url-shortener-etcd-cluster-client ClusterIP <none> 2379/TCP

Having the Custom Resource Definition installed by the ectd operator, the etcd cluster can also be described by its custom type:

$ oc describe etcdclusters url-shortener-etcd-cluster
Name: url-shortener-etcd-cluster
Namespace: sandbox
Kind: EtcdCluster
Size: 3
Version: 3.2.13
Client Port: 2379
Reason: Cluster available
Status: True
Type: Available
Current Version: 3.2.13

The output of the oc describe command provides information about the cluster, including the status of the cluster, the number and the names of the pods running the etcd nodes, and the version of etcd currently deployed.

Operating on the etcd cluster

From now on, adding nodes or removing nodes from the cluster is as simple as changing the size value in the etcd-cluster.yml manifest:

# increase the desired size to the cluster to 5 nodes
$ cat templates/etc-cluster.yml
size: 5
# apply the cluster config change
$ oc apply -f templates/etcd-cluster.yml
etcdcluster "url-shortener-etcd-cluster" configured
# see the changes in the number of pods
$ oc get pods -l etcd_cluster=url-shortener-etcd-cluster
url-shortener-etcd-cluster-2jzs9wnzfq 1/1 Running 0
url-shortener-etcd-cluster-4s2dcndghh 1/1 Running 0
url-shortener-etcd-cluster-5g8hf2prf2 1/1 Running 0
url-shortener-etcd-cluster-xq6b4g8nqn 1/1 Running 0
url-shortener-etcd-cluster-z4tqpm9z2t 1/1 Running 0

Also, as you would expect with an operator on Kubernetes, if a pod is removed, the operator detects the mismatch between the actual state and the expected state of the cluster, and it triggers the initialization of a new etcd node for the cluster:

# delete a pod and monitor the changes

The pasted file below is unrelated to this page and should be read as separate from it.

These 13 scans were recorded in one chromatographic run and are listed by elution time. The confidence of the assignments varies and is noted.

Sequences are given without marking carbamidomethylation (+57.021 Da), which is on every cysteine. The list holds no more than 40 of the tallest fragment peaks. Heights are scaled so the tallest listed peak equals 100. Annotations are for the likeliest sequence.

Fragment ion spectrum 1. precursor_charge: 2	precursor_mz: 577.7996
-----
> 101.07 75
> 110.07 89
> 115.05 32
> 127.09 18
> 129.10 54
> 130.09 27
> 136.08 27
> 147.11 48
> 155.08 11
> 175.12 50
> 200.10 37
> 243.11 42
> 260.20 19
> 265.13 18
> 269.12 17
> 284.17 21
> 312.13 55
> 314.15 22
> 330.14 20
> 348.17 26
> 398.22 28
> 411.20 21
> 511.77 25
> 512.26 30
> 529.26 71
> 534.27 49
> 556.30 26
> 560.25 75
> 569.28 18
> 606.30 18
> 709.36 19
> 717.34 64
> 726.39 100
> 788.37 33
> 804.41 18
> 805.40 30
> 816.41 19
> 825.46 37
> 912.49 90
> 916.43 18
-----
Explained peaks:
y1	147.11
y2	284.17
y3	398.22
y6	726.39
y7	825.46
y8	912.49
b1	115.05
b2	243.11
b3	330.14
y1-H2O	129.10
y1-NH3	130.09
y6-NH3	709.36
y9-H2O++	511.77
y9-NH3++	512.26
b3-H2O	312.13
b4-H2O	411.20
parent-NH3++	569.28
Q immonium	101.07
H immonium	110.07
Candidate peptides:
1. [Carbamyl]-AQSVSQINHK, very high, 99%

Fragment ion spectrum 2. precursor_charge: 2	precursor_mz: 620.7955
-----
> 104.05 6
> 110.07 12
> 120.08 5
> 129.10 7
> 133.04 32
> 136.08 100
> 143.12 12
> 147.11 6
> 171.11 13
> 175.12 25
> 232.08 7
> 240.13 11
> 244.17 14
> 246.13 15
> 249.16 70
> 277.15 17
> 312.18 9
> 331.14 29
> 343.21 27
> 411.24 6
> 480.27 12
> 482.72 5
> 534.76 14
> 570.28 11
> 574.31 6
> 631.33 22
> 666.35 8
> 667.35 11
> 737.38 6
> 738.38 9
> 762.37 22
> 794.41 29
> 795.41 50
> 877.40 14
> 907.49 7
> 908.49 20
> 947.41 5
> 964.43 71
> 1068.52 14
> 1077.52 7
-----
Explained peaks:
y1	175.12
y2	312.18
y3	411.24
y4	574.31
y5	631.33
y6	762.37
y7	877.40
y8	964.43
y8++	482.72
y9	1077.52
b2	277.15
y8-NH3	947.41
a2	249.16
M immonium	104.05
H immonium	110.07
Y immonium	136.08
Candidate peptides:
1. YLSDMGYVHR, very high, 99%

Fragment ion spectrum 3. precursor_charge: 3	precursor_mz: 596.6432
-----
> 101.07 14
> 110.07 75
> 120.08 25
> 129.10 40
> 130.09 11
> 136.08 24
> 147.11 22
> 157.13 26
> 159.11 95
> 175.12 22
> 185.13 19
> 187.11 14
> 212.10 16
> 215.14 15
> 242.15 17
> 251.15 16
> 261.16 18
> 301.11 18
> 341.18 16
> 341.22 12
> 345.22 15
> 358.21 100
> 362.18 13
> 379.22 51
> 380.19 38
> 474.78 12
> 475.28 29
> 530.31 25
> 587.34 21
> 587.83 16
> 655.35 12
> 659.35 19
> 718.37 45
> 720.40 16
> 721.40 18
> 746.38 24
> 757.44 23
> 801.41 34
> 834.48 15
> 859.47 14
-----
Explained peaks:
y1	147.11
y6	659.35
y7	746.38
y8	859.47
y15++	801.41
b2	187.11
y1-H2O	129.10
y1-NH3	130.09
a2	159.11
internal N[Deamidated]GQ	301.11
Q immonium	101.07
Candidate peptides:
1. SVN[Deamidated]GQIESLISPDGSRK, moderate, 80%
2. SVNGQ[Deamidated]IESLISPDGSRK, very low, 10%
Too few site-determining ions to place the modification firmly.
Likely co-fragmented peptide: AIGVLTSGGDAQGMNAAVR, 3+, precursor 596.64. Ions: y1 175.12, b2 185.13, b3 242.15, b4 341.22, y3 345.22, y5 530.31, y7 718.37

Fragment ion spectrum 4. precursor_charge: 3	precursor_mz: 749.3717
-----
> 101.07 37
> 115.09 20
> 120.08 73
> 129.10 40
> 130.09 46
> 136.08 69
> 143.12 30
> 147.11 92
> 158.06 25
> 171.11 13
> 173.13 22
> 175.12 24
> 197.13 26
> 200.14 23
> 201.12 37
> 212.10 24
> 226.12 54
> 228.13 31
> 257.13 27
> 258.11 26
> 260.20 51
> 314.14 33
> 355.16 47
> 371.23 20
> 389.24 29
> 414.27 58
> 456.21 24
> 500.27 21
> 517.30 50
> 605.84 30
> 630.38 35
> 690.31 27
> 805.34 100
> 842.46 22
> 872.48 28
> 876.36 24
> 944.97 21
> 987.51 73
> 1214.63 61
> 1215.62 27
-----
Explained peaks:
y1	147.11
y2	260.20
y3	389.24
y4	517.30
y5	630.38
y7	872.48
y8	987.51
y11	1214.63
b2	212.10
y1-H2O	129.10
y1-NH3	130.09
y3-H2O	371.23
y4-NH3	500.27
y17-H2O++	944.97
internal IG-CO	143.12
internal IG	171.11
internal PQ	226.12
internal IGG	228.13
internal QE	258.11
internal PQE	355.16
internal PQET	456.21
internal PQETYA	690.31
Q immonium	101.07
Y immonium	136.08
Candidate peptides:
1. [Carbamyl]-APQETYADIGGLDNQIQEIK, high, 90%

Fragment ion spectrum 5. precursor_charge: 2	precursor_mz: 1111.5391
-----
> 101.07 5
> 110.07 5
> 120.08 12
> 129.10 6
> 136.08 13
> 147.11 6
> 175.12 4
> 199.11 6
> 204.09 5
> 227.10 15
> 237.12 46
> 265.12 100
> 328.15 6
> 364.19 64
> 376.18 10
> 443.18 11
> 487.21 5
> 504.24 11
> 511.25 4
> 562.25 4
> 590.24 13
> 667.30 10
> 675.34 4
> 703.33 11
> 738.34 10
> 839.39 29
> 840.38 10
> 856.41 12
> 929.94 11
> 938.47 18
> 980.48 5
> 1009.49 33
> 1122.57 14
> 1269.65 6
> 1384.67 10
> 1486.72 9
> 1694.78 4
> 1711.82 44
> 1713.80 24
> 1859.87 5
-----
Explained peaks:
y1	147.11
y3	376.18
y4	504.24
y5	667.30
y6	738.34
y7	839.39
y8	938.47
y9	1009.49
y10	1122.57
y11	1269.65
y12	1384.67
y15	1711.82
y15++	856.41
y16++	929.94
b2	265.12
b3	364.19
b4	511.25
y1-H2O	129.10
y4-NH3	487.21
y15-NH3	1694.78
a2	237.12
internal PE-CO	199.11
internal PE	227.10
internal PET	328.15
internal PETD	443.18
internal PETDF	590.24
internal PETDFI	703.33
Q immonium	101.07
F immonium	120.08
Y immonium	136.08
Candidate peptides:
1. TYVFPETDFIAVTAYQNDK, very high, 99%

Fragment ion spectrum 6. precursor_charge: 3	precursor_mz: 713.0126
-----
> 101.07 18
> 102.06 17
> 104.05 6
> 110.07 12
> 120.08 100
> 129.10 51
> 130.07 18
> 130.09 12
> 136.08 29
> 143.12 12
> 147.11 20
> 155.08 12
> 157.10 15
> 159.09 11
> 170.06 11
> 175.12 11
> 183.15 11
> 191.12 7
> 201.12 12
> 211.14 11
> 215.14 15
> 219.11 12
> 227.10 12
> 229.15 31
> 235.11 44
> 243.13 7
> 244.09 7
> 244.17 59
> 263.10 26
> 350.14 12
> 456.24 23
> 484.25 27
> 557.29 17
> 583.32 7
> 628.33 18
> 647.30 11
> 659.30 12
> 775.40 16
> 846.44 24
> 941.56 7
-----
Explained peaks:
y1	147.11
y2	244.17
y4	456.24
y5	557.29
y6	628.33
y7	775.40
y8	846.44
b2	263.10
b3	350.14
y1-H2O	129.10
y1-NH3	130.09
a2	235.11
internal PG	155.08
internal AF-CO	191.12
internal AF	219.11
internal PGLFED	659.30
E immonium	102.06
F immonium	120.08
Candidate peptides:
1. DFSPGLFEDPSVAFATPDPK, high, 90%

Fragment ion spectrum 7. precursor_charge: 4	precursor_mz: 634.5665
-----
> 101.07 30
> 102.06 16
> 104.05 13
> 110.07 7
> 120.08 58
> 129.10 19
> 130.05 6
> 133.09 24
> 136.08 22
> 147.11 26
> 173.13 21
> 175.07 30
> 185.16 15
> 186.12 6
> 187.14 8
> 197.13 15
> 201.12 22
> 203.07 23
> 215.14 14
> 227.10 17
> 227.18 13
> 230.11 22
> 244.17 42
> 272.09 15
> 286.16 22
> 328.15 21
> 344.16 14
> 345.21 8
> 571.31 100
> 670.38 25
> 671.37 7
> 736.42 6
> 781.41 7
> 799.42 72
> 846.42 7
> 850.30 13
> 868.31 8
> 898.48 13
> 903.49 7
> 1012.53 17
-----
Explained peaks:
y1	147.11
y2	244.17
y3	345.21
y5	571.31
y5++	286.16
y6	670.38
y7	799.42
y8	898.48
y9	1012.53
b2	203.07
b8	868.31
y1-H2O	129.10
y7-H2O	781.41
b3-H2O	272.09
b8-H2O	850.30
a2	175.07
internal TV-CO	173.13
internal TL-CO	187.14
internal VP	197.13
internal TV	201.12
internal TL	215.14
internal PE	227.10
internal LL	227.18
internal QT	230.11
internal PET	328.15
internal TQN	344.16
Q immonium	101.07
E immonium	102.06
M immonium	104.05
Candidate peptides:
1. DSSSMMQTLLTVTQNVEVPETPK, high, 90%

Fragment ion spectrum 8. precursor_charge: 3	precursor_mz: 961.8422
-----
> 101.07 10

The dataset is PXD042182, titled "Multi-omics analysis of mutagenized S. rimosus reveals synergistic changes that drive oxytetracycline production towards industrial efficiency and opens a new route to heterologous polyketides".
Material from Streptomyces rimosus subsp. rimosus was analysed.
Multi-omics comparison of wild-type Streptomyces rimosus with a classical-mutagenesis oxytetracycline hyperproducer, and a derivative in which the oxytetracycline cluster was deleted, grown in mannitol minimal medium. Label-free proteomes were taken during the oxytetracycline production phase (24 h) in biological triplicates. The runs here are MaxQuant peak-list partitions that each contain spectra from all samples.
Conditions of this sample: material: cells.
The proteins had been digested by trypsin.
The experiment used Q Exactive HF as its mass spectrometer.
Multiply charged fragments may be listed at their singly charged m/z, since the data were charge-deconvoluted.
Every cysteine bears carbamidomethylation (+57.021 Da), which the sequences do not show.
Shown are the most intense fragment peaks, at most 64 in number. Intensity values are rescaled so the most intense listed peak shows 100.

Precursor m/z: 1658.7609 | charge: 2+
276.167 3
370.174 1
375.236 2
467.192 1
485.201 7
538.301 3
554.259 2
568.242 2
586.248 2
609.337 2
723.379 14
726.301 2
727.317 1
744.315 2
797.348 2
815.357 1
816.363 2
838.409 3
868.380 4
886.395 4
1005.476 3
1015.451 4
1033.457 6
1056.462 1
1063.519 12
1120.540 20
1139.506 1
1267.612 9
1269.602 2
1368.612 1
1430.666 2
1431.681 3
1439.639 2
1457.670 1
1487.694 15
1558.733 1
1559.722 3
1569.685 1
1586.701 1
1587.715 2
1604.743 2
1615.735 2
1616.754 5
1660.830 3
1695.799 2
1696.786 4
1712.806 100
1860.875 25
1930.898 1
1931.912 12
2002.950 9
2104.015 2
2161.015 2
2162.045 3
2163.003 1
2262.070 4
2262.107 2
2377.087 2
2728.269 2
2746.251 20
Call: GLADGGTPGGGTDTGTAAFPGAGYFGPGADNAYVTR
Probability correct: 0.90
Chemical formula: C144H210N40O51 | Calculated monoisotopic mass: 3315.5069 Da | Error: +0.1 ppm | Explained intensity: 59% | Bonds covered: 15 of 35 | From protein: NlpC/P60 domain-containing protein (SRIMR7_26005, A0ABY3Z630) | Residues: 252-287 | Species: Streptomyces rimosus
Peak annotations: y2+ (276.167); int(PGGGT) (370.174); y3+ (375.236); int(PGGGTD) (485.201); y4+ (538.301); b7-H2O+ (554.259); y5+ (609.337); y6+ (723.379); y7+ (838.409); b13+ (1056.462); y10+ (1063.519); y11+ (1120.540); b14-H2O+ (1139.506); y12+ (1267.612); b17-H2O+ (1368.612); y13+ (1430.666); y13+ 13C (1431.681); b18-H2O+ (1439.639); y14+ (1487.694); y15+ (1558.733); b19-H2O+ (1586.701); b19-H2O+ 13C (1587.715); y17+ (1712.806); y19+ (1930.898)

$ oc delete pod url-shortener-etcd-cluster-z4tqpm9z2t && oc get pods -w
pod "url-shortener-etcd-cluster-z4tqpm9z2t" deleted
oc delete pod url-shortener-etcd-cluster-z4tqpm9z2t && oc get pods -w
pod "url-shortener-etcd-cluster-z4tqpm9z2t" deleted
etcd-operator-768dc99865-2lh7p 1/1 Running
url-shortener-etcd-cluster-2jzs9wnzfq 1/1 Running
url-shortener-etcd-cluster-4s2dcndghh 1/1 Running
url-shortener-etcd-cluster-5g8hf2prf2 1/1 Running
url-shortener-etcd-cluster-xq6b4g8nqn 1/1 Running
url-shortener-etcd-cluster-z4tqpm9z2t 1/1 Terminating
url-shortener-etcd-cluster-z4tqpm9z2t 0/1 Terminating
url-shortener-etcd-cluster-gjj9dxqf5j 0/1 Pending
url-shortener-etcd-cluster-gjj9dxqf5j 0/1 Init:0/1
url-shortener-etcd-cluster-z4tqpm9z2t 0/1 Terminating
url-shortener-etcd-cluster-gjj9dxqf5j 0/1 PodInitializing
url-shortener-etcd-cluster-gjj9dxqf5j 0/1 Running 0
url-shortener-etcd-cluster-gjj9dxqf5j 1/1 Running 0

The operator behaves like a replicaset controller by creating a new pod after the deletion, but it also has the application domain knowledge (here, etcd) to make sure that the etcd node running on the new pod joins the current cluster.

Accessing the etcd cluster from the command line

Now that the cluster is ready, it’s now time how to use it. As explained above, the etc operator created 2 services when deploying the etcd cluster node pods:

$ oc get svc -l etcd_cluster=url-shortener-etcd-cluster
url-shortener-etcd-cluster None 2379/TCP,2380/TCP
url-shortener-etcd-cluster-client 2379/TCP

The url-shortener-etcd-cluster-client is the service to use to connect to the etcd cluster as a client. The simplest way to proceed is to run the etcdctl command from within an ephemeral pod in the OpenShift cluster:

$ oc run --rm -i --tty fun --image --restart=Never -- /bin/sh 
If you don't see a command prompt, try pressing enter.
/ # ETCDCTL_API=3 etcdctl --endpoints http://url-shortener-etcd-cluster-client:2379 put foo bar
/ # ETCDCTL_API=3 etcdctl --endpoints http://url-shortener-etcd-cluster-client:2379 get foo
/ # exit

Et voilà! our etcd cluster is now ready to use!

For more information about the etcd operator, visit the project on GitHub. Also, Red Hat/CoreOS recently announced the Operator SDK, a toolkit designed for building Kubernetes native operators such as the etcd one.